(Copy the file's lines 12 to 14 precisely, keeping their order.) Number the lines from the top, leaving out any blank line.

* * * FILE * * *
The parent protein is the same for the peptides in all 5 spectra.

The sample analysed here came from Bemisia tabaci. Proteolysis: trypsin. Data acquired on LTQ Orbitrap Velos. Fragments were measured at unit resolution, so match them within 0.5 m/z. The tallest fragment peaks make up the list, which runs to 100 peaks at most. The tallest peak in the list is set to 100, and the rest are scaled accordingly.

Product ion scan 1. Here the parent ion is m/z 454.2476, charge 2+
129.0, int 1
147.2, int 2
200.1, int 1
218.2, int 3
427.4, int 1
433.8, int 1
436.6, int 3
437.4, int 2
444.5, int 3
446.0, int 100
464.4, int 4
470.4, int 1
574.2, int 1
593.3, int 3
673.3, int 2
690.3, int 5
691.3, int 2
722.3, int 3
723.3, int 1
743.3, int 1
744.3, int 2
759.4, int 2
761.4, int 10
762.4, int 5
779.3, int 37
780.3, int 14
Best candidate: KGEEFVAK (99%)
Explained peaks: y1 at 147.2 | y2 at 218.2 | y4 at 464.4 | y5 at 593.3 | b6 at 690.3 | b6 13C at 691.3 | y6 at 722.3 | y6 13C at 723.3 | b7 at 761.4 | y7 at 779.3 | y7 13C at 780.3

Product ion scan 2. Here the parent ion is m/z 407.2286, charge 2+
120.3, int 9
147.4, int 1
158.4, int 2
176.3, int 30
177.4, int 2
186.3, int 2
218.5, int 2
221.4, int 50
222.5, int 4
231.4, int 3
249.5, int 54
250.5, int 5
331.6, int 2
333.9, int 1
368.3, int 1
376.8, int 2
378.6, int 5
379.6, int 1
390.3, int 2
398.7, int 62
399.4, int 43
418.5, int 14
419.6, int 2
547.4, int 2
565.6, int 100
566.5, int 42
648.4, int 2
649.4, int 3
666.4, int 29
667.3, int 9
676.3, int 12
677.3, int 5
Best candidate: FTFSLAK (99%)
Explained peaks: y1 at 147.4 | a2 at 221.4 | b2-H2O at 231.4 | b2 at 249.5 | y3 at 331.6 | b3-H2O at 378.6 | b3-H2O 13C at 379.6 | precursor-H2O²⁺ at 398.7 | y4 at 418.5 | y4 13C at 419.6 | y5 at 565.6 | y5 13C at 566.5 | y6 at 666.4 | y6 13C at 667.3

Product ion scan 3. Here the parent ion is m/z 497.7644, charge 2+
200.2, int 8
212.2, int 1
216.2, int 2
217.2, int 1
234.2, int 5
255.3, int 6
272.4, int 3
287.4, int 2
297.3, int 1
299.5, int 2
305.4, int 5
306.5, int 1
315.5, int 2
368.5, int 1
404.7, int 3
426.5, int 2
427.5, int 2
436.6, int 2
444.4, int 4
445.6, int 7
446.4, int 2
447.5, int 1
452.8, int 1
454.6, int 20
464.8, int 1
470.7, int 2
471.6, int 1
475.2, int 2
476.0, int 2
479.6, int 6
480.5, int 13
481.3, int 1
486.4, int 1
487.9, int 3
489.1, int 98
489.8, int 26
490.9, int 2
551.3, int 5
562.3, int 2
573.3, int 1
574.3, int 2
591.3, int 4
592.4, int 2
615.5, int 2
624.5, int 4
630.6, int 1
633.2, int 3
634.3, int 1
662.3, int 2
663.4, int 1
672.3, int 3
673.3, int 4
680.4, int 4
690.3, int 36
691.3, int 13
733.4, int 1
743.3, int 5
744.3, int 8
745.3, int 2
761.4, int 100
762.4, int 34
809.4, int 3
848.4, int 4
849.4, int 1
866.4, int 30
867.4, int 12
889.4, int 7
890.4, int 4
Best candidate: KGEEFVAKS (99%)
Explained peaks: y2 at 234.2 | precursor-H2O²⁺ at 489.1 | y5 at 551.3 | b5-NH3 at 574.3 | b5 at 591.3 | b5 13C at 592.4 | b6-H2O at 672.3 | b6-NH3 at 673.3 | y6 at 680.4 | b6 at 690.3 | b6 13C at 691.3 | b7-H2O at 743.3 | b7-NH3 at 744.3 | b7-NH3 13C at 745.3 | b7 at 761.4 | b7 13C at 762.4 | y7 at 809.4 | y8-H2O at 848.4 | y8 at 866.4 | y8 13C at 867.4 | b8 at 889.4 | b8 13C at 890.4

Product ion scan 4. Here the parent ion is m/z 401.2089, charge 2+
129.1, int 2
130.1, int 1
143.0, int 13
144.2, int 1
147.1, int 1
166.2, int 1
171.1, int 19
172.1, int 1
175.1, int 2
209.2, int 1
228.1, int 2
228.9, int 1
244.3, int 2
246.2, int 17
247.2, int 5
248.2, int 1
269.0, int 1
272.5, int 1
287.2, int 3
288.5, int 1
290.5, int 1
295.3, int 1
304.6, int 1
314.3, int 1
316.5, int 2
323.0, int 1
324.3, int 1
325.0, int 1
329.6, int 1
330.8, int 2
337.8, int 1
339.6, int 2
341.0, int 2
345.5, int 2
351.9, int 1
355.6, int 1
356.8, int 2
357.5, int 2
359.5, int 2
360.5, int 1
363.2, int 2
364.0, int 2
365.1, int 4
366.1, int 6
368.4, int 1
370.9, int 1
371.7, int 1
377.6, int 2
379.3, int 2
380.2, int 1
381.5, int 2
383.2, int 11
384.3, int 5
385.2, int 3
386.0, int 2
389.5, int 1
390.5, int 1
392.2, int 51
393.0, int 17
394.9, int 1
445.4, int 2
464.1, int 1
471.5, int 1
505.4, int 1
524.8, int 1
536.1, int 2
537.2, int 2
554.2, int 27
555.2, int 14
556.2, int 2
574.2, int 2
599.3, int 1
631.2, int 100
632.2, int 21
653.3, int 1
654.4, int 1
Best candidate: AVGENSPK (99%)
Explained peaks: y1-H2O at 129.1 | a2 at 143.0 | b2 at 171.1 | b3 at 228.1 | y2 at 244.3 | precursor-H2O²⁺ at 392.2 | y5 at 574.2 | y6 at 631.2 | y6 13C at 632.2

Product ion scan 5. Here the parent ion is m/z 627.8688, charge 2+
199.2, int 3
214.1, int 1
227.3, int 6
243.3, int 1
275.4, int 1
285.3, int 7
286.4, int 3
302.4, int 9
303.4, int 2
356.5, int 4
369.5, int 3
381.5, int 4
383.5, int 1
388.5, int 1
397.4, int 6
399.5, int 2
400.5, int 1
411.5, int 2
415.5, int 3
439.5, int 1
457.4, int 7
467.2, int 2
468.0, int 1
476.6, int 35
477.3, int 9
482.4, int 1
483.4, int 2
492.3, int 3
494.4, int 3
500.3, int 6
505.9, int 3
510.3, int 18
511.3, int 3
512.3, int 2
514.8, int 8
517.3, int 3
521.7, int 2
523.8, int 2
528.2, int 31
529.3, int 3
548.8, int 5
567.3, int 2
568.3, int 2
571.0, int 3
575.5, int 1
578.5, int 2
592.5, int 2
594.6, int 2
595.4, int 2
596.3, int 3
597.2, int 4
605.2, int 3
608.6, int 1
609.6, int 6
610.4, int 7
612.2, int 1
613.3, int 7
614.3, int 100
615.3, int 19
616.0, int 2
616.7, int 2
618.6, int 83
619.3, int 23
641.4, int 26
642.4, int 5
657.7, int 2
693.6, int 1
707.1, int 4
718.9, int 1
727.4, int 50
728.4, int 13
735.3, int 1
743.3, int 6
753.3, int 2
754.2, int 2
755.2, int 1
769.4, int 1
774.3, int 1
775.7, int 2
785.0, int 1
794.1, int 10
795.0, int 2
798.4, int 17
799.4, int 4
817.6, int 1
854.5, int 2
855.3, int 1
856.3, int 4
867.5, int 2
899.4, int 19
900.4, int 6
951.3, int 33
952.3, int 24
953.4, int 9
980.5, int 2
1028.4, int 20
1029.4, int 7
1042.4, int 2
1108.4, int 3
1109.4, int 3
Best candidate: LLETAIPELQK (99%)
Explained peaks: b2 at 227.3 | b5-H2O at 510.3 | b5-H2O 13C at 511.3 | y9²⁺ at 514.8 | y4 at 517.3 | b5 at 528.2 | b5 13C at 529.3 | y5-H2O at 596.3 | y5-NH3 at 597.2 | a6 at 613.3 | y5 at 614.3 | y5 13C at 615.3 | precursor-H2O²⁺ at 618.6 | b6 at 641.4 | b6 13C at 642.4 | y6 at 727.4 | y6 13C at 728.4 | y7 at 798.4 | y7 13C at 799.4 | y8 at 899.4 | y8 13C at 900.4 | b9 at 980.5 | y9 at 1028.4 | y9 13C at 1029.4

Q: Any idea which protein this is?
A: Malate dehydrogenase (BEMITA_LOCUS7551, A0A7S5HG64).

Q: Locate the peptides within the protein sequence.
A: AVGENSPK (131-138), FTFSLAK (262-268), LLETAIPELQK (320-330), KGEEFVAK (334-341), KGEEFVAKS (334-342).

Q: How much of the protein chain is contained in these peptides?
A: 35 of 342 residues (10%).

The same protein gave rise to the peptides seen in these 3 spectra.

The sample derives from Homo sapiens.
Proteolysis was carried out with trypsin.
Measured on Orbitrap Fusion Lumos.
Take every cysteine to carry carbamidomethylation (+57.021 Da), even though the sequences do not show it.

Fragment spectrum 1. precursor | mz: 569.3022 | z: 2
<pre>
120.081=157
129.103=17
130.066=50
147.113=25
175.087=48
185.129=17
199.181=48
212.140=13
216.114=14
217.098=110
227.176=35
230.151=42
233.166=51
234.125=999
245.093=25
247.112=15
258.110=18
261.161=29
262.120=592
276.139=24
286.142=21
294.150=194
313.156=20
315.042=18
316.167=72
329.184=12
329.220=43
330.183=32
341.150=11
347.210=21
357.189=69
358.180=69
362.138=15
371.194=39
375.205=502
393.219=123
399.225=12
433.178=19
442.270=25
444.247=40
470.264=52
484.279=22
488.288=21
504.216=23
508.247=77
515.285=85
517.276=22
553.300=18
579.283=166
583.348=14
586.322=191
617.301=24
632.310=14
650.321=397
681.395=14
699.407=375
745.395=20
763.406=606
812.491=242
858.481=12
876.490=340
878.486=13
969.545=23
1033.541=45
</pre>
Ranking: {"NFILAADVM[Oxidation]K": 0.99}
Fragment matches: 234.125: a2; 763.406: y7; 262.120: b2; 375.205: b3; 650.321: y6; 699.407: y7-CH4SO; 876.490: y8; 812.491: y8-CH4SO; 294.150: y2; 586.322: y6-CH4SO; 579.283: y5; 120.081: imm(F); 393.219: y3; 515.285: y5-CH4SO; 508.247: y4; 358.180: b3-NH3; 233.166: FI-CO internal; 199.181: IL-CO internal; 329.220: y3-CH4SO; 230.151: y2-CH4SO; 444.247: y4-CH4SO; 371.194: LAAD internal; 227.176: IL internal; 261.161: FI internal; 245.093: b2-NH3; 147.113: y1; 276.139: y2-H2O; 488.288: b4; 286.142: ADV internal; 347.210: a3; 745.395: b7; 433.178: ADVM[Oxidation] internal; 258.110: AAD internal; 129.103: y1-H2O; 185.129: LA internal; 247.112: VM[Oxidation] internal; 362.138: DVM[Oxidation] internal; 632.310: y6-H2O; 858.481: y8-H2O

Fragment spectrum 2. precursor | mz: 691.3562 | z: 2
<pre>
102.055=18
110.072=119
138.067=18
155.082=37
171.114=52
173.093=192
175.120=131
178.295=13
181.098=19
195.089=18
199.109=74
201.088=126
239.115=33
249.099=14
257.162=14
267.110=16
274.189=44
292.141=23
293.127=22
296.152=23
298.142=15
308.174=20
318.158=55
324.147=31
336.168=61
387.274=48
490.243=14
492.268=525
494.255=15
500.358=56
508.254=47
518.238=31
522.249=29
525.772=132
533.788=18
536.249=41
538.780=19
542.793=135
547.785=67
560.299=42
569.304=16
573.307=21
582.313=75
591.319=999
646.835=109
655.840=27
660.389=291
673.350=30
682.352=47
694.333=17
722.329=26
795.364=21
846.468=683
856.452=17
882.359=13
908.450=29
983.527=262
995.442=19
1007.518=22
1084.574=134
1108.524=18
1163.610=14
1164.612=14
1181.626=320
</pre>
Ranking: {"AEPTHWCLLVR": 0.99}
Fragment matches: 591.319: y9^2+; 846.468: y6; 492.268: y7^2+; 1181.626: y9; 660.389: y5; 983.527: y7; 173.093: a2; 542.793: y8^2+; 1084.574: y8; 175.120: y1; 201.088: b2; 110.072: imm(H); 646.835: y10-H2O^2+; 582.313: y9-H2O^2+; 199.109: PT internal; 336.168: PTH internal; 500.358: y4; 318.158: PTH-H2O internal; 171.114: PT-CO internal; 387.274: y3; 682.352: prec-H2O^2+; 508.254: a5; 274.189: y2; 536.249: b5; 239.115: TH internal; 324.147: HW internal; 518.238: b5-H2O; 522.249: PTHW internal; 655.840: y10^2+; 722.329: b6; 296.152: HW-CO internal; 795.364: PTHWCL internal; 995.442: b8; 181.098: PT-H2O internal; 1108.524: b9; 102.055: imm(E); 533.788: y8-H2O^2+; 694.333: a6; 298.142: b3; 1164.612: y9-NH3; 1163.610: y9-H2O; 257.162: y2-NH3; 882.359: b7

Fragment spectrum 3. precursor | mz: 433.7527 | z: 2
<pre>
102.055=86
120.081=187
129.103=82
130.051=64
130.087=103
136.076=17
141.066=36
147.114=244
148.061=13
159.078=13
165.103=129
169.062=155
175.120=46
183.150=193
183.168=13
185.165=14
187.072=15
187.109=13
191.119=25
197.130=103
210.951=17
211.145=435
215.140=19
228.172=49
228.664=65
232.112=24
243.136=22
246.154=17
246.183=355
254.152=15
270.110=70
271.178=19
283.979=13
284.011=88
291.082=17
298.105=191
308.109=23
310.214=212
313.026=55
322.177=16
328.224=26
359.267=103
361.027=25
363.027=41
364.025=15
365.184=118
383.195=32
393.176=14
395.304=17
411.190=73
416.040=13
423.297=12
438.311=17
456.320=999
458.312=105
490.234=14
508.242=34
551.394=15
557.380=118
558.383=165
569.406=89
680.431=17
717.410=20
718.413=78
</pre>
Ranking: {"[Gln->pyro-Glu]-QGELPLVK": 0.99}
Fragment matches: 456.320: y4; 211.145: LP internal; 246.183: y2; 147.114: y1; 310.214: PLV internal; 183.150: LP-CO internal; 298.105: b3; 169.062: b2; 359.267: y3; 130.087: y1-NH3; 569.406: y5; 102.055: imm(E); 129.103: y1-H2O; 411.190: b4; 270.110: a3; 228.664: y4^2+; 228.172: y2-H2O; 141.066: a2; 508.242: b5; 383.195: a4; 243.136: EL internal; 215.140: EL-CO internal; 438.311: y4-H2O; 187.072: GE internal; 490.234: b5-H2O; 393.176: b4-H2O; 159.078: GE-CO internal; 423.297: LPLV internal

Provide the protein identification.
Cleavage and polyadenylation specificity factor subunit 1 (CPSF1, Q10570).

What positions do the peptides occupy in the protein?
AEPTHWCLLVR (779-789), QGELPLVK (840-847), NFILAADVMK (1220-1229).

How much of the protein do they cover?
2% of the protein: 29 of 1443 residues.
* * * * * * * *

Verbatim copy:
444.5, int 3
446.0, int 100
464.4, int 4